The Red-winged Blackbird (Agelaius phoeniceus) is a passerine bird found across North America. They are migratory birds, with populations in northern regions migrating southward during winter months.

Red-winged Blackbirds inhabit marshes, wetlands, and grasslands, often near water bodies. They are omnivorous, feeding on a diet of insects, seeds, grains, and small vertebrates.

Red-winged Blackbirds are sexually dimorphic, with males having glossy black plumage and distinctive red and yellow shoulder patches. Females are brownish-black with paler streaks. Their breeding season spans from spring to summer, during which males defend territories and display their red epaulettes to attract mates. Females build cup-shaped nests in dense vegetation, where they lay eggs and raise their young.

Preserving Wildlife and Memories: A Field Trip to Institute Woods and Charles H. Rogers Wildlife Refuge in Honour of Fred Spar

This morning, I joined the Washington Crossing Audubon Society members and an excited group of birders on a field trip near the Institute Woods.

This morning I joined members of the Washington Crossing Audubon Society and an excited group of birders on a field trip in the Princeton Institute Woods hosted by Brad Merritt. The group met near the entrance to Charles H. Rogers Wildlife Refuge. The Washington Crossing Audubon Society hosts regular birding field trips around Central New Jersey, the Delaware Water Gap, Delaware Bay, the New Jersey shore, and eastern Pennsylvania.

About the Charles H. Rogers Wildlife Refuge:

The refuge is home to over 90 nesting bird species, with many others stopping by as they migrate. Throughout the years, a recorded 190 species have been seen here. It's an ideal location to observe warblers, with up to 30 different types spotted by some visitors and an average of 20-25 seen during the peak of spring migration, which occurs during the first three weeks of May. As a result, bird watchers and nature enthusiasts frequently visit the area during this time, including groups such as the Summit Nature Club, Trenton Naturalist Club, Montclair Nature Club, and Watchung Nature Club. The refuge is extensively covered during the Annual Christmas Bird Count and the Princeton Big Day Count.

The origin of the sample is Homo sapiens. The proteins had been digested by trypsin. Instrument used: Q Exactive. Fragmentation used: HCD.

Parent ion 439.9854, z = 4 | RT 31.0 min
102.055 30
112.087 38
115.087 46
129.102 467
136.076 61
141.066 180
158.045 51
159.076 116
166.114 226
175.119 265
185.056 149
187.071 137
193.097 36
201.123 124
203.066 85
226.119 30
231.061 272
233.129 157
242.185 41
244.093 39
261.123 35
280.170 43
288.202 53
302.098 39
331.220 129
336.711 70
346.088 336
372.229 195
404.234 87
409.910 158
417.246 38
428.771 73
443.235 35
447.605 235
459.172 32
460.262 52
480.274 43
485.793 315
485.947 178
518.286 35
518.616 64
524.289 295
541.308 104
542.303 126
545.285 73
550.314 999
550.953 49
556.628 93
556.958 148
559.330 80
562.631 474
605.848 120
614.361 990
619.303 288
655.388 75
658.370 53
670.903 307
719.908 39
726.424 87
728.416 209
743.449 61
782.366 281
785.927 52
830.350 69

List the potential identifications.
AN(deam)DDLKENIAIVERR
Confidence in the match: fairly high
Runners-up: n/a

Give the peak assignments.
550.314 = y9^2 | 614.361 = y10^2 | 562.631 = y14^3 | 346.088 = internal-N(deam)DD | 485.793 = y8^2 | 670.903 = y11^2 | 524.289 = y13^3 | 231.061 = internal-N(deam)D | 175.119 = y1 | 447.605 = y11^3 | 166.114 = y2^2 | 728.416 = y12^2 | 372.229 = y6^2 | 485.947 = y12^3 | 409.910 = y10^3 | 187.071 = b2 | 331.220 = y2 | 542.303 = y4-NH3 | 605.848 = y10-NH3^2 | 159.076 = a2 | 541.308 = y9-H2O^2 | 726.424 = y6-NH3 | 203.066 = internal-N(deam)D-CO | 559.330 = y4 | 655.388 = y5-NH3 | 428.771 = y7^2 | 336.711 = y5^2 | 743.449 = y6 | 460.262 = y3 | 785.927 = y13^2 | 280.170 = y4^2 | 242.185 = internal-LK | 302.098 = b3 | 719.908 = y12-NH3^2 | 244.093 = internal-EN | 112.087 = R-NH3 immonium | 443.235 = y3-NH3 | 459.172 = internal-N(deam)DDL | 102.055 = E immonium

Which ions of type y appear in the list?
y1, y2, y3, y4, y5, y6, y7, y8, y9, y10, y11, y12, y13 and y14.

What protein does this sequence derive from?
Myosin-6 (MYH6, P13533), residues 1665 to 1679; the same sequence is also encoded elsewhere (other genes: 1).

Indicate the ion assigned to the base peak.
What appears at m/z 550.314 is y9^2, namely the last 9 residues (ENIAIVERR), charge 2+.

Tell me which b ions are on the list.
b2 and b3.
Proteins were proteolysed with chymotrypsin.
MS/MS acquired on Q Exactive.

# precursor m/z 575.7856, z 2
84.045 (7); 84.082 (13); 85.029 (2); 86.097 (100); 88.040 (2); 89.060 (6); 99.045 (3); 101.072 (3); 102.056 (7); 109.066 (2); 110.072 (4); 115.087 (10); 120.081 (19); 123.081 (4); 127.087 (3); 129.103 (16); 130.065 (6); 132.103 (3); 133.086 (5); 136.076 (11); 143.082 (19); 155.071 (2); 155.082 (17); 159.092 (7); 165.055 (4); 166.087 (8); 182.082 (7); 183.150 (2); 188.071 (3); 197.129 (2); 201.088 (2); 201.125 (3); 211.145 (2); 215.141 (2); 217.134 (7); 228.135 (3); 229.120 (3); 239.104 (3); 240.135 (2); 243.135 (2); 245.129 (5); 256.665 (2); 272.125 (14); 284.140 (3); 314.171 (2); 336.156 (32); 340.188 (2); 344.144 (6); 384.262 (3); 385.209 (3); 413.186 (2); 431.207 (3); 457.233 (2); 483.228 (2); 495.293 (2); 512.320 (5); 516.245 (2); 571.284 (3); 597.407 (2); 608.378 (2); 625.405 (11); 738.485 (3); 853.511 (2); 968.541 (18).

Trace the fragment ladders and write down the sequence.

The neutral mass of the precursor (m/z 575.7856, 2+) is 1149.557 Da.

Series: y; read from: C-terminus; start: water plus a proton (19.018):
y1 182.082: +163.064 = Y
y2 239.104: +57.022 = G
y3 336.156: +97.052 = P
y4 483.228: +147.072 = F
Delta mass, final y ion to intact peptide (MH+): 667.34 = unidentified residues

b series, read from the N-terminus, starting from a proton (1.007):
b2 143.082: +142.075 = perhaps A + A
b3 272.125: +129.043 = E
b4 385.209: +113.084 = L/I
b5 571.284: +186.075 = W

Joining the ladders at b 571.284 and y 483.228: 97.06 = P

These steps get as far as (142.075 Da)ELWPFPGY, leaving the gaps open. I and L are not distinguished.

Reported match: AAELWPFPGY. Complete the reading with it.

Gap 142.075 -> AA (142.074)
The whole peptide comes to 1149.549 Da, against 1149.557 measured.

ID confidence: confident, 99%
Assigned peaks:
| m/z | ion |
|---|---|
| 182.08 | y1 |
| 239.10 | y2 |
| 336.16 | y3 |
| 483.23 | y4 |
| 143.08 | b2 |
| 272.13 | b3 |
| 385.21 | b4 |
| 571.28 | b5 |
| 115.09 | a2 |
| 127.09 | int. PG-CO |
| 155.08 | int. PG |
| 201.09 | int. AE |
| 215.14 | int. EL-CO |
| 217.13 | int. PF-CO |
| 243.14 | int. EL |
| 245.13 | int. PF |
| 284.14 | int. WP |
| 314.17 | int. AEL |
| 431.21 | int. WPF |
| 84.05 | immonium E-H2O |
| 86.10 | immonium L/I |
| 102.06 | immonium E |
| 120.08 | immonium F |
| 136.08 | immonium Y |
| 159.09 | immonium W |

FujiFilm X-T2 · XF100-400mmF4.5-5.6 R LM OIS WR @ (100 mm, 0.008 sec at f/4.5, ISO400)
FujiFilm X-T2 · XF100-400mmF4.5-5.6 R LM OIS WR @ (400 mm, 0.008 sec at f/5.6, ISO200)

Brad Merritt planned this morning's field trip in memory of Fred Spar, an avid birder and Princeton resident who passed away last year.

Fred Spar, a student-athlete from Brooklyn, NY, ran track at Midwood High School and Cornell University. His career had diverse phases, beginning as an elementary school science teacher and earning a PhD in Chinese history from Brown University in 1980. He spent a year at the Stanford Centre in Taipei, Taiwan, and later lectured at Keene State College. For the next 36 years, he worked as a communications consultant at Kekst & Company in Manhattan. Fred was a part of the 2010 class at Harvard University's Advanced Leadership Initiative. After that, he applied his vast experience, advising or serving on the boards of numerous environmental and education organisations. These organisations include the Watershed Institute, Friends of Princeton Open Space, New York City Audubon Society, Generation Schools, and City Year New York. He was also the chair of Friends of the Rogers Refuge, where he worked tirelessly on improving the wildlife habitat and accessibility for human visitors.